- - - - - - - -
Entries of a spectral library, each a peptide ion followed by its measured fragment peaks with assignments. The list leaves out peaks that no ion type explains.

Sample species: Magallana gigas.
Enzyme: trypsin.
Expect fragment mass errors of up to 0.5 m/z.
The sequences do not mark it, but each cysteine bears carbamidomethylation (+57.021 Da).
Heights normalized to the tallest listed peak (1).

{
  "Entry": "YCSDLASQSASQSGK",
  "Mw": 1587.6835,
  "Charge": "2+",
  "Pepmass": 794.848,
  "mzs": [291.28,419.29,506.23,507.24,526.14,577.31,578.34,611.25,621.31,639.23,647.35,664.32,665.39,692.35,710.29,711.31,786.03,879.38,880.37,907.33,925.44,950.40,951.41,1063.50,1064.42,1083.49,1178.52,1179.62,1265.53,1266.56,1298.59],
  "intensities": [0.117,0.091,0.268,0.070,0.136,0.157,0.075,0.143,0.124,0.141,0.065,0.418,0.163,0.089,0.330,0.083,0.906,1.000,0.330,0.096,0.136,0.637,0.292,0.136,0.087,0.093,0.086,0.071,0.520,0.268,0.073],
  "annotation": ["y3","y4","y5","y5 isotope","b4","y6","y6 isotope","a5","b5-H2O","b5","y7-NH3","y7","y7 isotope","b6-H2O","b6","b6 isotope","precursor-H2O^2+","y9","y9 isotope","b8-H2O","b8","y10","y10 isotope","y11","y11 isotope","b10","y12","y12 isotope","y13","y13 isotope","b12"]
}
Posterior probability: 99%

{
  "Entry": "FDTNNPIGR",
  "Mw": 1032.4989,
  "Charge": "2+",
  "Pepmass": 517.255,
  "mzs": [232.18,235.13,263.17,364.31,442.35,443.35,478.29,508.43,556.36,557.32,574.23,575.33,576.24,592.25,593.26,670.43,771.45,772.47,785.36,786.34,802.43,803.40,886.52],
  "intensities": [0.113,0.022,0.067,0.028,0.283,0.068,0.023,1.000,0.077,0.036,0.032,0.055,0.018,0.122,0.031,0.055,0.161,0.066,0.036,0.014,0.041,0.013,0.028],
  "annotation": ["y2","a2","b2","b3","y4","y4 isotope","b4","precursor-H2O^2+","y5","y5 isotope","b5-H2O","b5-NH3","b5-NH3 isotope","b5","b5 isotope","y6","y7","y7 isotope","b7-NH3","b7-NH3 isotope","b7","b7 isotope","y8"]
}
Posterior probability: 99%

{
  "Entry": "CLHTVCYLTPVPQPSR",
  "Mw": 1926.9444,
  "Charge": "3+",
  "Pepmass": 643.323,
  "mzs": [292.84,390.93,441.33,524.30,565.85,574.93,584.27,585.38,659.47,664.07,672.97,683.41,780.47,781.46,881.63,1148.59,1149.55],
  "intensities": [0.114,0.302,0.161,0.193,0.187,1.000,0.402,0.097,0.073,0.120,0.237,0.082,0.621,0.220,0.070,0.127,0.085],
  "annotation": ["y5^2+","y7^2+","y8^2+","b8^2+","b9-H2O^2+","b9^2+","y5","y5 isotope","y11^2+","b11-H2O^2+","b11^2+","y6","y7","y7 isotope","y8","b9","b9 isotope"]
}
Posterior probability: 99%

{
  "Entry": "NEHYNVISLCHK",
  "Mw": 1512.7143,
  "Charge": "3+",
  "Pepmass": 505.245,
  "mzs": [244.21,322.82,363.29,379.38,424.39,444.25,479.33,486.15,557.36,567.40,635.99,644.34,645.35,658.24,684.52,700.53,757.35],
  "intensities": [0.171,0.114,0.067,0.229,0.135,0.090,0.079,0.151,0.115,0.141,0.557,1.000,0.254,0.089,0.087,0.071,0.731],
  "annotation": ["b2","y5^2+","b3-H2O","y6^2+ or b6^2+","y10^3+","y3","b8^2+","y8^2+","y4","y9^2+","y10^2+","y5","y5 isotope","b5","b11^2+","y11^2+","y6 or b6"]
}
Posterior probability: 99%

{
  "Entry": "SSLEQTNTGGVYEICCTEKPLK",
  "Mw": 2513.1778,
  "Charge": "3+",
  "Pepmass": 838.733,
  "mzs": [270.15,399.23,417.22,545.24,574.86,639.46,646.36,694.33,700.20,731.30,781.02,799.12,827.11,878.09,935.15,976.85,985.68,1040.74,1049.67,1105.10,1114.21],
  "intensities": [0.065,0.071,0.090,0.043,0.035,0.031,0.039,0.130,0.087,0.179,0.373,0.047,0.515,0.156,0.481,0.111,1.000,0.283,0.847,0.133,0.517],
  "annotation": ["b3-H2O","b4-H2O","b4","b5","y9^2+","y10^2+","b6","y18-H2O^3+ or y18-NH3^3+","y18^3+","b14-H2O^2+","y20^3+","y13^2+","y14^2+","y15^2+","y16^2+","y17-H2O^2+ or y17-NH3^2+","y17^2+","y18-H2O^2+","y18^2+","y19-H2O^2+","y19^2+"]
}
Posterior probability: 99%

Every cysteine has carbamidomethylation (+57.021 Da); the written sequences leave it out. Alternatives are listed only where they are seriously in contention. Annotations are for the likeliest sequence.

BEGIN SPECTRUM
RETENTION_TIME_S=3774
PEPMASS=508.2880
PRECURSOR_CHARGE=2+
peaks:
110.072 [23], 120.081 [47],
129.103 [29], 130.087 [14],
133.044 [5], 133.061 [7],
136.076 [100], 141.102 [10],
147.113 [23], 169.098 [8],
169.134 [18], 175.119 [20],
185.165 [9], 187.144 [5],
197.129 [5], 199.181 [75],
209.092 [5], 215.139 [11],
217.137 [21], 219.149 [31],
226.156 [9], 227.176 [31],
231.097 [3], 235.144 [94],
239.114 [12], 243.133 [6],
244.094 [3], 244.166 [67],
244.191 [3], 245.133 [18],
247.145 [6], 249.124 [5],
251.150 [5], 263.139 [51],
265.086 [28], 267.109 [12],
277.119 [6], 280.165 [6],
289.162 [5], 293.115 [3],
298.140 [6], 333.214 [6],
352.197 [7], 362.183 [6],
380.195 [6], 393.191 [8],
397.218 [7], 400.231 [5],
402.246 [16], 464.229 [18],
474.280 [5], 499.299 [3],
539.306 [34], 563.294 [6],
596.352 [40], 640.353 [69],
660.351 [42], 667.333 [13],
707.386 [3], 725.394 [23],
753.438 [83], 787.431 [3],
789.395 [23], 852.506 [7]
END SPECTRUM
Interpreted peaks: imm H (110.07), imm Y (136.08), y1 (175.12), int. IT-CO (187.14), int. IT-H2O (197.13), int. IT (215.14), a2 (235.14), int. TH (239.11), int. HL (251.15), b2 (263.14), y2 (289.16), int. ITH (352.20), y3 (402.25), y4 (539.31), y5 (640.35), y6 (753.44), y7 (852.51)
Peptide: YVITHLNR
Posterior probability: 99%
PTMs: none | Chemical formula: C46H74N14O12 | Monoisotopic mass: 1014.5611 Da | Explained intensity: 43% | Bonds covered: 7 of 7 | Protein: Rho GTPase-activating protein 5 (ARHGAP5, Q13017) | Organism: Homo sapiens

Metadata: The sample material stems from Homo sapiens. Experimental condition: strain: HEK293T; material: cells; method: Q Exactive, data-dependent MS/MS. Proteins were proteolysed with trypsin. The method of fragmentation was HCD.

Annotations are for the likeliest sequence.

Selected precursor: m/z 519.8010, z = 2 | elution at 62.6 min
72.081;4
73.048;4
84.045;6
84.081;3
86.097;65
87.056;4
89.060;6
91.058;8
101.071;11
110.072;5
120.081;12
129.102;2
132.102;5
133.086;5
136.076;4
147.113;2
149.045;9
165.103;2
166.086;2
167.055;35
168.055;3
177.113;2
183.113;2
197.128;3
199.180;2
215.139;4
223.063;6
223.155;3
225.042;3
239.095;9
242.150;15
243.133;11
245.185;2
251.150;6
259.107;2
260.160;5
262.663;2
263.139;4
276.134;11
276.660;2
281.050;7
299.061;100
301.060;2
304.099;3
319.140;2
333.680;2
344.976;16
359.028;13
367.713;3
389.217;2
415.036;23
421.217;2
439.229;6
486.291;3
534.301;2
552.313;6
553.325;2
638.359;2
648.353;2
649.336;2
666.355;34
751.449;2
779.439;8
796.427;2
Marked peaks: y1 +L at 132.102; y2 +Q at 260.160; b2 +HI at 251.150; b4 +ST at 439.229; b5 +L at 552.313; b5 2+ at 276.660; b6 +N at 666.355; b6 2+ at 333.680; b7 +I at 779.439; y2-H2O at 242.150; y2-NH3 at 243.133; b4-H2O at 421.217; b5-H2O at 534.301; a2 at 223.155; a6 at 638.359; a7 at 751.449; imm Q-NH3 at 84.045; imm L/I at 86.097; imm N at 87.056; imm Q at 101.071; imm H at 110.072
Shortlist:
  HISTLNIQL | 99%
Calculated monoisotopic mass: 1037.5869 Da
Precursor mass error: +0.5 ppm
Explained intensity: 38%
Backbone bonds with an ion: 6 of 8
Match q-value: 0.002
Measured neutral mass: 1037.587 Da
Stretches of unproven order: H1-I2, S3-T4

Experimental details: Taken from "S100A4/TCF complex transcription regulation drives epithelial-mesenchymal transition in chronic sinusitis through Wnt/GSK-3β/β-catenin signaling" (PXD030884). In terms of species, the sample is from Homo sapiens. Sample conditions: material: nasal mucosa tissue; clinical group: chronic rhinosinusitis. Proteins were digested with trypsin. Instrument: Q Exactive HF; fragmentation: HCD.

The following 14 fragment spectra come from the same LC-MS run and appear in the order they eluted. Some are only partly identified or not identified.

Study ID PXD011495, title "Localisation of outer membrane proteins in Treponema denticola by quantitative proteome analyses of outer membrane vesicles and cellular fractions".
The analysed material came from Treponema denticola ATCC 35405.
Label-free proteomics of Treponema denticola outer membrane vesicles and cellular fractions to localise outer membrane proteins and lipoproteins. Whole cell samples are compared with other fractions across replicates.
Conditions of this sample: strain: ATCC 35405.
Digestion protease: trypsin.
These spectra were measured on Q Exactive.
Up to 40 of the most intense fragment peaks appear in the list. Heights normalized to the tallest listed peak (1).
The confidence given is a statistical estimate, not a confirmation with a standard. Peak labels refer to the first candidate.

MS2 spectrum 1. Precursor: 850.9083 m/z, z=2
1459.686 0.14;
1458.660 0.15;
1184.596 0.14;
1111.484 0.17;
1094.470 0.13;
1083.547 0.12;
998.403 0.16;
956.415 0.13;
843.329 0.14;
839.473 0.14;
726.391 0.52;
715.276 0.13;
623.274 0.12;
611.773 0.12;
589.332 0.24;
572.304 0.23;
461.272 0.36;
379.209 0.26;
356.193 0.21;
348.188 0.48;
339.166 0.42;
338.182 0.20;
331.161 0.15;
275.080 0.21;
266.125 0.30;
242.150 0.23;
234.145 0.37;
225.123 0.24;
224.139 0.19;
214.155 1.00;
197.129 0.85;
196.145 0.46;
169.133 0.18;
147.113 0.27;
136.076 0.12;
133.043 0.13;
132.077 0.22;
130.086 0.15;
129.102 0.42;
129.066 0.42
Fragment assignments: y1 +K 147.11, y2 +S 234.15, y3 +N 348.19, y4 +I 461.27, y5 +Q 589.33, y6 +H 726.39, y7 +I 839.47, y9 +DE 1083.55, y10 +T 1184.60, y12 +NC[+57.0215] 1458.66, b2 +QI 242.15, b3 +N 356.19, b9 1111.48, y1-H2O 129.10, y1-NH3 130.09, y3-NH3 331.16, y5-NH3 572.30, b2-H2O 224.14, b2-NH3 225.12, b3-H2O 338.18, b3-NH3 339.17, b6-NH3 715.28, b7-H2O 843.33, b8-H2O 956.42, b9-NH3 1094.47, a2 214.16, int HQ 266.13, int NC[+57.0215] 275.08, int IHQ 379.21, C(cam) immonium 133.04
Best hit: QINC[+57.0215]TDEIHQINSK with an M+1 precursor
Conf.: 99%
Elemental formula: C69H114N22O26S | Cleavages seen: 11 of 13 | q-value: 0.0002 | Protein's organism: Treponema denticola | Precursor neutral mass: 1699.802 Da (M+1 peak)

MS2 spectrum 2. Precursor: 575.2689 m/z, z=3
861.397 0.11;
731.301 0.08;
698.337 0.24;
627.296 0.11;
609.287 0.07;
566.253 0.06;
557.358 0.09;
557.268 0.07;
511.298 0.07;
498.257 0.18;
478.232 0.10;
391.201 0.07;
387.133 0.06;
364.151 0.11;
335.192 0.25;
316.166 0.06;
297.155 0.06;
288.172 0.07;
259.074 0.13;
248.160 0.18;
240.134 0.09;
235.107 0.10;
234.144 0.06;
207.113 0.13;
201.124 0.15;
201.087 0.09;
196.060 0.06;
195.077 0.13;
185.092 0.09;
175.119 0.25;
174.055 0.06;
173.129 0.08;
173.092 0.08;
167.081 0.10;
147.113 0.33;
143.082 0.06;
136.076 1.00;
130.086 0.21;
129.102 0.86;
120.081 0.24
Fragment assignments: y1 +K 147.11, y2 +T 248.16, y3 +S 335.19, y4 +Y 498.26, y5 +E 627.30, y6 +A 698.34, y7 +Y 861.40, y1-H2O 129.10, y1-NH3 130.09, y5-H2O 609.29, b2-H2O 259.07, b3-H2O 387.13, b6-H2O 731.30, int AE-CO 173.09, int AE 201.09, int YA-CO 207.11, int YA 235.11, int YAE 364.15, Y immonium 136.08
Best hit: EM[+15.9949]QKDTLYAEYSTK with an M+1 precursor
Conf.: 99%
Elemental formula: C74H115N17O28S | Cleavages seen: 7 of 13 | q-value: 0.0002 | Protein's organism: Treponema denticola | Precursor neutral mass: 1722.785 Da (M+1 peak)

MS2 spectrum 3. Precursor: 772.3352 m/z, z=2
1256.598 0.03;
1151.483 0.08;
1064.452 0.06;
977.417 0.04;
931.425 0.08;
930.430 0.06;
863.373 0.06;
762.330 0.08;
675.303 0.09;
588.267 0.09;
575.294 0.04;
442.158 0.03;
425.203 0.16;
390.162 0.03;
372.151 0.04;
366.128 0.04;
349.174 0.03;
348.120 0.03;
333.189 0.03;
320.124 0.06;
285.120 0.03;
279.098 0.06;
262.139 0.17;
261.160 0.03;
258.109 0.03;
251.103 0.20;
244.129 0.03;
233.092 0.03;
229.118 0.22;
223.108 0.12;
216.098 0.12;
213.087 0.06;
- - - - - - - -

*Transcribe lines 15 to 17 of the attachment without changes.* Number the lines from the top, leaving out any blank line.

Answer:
}
Posterior probability: 99%

{